Huawei boasts 43 new Cloud Services powered by its Ascend processors
- Huawei completes week of intense technology presentation in Shanghai
- Full range of technologies updated and shown off
- One of the more interesting was its 43 separate cloud services launch
Huawei has been conducting a massive exhibition come conference, come extravaganza in Shanghai, complete with thousands of guests and featuring oodles of awe-inspiring presentations and pyrotechnics. In short, Huawei Connect is the Chinese firm’s massive shindig designed to show the world (and its home market) that it is still, despite headwinds from the Trump administration, firing on all four cylinders in all its areas of telecoms and IT endeavour.
Out of the plethora of announcements it is clear that Huawei is now doubling down on cloud, in the wake of the first wave of 5G products and deployments.
To that end it says it’s released of 43 separate cloud services powered by its Ascend processors. Through these services Huawei says it aims to provide superior computing power to make cloud computing and intelligence available to everyone. Well, nearly everyone.
All 43 new AI cloud services are powered by Huawei’s Ascend processors Amongst these are, ‘AI Elastic Cloud Servers (ECSs)’ which Huawei claims double performance and are widely used in AI inference, AI training, and autonomous driving training. It’s also featuring ImageSearch and Content Moderation services - these are based on its Ascend 310 processors.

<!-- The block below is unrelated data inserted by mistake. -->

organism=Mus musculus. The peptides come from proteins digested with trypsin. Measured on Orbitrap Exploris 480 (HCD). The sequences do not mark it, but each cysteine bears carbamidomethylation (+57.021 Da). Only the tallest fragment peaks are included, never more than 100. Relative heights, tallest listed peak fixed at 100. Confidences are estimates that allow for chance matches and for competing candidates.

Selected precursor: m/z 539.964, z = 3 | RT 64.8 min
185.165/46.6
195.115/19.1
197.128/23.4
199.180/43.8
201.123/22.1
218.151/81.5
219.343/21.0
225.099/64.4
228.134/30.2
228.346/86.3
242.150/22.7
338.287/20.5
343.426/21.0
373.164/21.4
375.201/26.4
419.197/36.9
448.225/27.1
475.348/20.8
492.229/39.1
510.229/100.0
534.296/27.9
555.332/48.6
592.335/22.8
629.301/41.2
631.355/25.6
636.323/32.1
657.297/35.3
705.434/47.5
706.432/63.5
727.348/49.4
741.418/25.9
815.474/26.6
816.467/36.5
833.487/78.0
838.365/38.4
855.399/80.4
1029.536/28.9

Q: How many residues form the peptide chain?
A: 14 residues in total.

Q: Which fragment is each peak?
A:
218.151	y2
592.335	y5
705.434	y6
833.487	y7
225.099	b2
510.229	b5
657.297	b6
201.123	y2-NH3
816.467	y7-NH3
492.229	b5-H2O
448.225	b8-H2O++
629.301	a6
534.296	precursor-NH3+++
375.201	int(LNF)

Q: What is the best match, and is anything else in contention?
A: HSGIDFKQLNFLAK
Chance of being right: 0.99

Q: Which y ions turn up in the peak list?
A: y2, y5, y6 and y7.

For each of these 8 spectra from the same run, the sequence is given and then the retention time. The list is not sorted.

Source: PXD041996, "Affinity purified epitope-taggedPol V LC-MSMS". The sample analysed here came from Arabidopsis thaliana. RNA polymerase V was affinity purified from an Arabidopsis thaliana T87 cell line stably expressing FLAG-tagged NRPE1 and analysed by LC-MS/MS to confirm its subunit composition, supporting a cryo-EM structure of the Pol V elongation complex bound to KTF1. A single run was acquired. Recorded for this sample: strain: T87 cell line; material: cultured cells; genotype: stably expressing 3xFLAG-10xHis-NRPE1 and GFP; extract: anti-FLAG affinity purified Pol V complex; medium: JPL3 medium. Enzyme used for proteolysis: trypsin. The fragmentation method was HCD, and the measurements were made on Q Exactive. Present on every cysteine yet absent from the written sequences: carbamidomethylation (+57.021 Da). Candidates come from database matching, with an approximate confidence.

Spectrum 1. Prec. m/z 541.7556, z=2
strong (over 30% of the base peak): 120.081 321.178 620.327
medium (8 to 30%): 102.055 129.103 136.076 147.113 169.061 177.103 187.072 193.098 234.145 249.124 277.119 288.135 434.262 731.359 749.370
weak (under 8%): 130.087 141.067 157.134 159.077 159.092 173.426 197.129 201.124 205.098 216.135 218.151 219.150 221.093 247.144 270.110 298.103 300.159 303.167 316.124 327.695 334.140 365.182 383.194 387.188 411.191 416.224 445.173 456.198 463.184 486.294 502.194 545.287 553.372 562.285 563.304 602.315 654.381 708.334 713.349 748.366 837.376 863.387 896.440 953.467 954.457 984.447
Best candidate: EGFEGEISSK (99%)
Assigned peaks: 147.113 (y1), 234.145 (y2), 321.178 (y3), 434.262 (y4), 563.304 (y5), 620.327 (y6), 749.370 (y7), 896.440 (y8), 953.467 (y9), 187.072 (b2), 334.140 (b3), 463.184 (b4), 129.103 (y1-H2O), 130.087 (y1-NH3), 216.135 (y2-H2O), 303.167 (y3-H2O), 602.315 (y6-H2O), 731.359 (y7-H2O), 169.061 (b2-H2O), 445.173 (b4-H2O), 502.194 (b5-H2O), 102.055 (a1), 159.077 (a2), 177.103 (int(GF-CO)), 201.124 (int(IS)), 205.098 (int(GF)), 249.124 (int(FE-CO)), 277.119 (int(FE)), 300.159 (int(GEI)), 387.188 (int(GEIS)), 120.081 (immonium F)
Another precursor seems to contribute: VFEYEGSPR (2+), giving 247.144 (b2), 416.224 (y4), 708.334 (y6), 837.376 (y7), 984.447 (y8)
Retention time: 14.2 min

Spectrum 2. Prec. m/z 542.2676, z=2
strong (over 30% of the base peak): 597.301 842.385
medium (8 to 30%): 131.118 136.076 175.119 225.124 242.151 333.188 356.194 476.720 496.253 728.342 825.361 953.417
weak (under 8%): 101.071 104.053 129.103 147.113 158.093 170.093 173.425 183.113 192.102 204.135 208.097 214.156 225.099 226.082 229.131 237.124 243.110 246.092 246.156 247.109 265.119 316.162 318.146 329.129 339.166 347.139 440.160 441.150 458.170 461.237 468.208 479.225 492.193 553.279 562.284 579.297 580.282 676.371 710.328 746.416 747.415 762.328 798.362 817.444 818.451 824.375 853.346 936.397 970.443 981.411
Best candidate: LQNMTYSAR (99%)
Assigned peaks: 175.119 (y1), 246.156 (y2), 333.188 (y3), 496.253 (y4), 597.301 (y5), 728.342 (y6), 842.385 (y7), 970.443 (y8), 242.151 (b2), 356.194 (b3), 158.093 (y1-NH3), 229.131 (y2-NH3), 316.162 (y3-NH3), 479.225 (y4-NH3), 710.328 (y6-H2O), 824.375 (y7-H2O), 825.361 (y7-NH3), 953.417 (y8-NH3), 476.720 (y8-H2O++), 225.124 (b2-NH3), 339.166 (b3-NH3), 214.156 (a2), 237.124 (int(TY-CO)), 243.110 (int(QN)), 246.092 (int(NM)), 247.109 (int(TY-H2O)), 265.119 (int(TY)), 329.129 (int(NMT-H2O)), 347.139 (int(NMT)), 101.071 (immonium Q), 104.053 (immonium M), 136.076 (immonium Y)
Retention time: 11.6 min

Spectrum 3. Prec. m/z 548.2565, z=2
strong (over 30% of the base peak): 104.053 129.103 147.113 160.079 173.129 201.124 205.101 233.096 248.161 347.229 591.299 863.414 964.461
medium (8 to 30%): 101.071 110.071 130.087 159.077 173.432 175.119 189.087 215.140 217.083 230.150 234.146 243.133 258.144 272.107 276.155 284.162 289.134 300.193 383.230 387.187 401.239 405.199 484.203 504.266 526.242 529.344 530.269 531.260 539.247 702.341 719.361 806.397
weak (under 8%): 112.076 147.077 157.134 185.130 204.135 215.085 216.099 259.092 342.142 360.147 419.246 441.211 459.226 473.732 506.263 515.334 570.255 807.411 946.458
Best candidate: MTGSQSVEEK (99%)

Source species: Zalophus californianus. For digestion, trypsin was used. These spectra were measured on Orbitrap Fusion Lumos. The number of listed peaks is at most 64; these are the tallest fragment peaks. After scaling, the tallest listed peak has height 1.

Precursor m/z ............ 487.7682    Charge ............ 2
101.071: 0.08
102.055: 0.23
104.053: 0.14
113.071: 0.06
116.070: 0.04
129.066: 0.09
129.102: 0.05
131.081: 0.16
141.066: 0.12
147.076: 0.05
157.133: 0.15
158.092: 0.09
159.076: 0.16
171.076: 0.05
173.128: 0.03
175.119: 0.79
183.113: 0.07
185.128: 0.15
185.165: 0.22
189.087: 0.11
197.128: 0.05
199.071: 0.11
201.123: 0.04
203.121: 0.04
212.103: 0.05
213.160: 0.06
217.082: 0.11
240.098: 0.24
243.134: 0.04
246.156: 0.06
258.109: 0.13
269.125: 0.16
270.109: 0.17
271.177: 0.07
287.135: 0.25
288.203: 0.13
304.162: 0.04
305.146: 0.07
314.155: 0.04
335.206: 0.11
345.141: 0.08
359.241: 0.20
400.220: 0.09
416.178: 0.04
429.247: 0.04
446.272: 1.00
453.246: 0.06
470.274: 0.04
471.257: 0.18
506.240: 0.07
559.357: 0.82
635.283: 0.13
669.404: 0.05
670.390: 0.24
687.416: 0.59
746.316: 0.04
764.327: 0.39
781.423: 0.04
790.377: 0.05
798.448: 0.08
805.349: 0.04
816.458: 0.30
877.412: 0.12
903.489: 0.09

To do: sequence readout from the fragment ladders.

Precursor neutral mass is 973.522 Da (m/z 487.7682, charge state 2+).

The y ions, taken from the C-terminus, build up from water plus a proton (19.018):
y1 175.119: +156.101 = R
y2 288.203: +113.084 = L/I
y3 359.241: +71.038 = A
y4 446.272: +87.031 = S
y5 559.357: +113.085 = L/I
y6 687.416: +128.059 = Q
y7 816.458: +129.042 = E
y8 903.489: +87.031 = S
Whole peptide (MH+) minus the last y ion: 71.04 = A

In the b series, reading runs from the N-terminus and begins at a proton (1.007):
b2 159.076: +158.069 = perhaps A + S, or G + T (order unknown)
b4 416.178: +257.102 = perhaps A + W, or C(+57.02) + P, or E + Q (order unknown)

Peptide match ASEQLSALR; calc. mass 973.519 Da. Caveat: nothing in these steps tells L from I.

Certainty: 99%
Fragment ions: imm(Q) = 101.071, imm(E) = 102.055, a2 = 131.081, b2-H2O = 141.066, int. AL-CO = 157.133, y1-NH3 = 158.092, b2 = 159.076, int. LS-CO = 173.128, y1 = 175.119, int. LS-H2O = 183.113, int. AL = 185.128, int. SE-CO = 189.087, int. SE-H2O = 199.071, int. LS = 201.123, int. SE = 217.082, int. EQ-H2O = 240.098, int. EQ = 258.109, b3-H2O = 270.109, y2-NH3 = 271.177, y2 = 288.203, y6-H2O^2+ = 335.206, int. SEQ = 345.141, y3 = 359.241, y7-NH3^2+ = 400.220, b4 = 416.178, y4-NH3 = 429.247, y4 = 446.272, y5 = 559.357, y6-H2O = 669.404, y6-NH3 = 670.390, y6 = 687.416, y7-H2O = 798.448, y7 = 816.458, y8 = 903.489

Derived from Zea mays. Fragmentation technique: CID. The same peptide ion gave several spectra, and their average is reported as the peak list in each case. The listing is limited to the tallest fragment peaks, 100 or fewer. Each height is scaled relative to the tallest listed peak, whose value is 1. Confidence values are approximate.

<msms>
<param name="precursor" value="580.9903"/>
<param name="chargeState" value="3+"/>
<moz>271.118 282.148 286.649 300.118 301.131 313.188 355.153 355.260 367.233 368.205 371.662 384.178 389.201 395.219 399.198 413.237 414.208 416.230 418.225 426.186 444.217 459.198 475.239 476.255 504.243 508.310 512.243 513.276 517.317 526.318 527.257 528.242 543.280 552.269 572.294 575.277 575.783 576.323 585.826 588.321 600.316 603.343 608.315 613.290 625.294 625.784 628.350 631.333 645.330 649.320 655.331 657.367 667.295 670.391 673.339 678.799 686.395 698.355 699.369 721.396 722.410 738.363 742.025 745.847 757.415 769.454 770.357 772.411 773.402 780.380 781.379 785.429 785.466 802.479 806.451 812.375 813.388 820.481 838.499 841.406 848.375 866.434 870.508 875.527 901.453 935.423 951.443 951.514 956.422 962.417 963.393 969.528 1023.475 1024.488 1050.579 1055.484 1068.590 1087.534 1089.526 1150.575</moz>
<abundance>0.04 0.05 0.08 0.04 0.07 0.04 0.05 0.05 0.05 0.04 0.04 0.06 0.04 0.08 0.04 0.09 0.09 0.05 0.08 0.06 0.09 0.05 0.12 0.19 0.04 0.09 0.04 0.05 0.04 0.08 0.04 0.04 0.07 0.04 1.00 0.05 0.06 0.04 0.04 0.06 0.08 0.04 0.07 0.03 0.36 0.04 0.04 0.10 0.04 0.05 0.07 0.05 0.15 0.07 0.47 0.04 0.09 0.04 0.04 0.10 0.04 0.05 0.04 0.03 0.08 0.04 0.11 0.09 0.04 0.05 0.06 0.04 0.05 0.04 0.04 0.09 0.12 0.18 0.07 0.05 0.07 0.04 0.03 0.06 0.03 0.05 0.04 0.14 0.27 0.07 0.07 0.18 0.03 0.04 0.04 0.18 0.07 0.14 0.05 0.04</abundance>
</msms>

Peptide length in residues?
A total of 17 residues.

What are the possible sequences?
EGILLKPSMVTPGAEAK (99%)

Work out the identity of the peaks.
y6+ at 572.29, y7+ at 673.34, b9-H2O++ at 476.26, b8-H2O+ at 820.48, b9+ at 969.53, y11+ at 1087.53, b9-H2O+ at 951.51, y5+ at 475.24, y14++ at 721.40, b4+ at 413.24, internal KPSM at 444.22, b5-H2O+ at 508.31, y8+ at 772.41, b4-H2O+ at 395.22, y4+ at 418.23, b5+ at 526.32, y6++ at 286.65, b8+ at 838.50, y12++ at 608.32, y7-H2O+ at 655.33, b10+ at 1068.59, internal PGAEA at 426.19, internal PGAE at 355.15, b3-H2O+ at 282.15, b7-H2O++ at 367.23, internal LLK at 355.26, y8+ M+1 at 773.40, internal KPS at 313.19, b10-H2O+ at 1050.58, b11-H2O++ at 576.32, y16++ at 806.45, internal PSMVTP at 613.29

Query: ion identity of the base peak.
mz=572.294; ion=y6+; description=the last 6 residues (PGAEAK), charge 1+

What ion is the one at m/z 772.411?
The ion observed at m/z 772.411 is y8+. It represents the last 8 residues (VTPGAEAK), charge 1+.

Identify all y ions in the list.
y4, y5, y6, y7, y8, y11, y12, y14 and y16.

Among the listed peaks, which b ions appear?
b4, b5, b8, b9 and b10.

It is boasting the industry's first enterprise-class ‘Knowledge Graph’ designed to simplify business processes. Huawei claims tens of billions of entities and hundreds of billions of relationships can be queried in seconds.
Then there’s Huawei Cloud’s autonomous driving cloud service Octopus which processes massive volumes of data, stores PB-level drive test data, and supports retrieval of hundreds of millions of data records in seconds. Octopus provides automatic tools (data processing, training, and simulation) throughout the entire autonomous driving process. This accelerates the iteration frequency of autonomous driving algorithms from months to weeks and helps vehicle enterprises quickly develop autonomous driving products.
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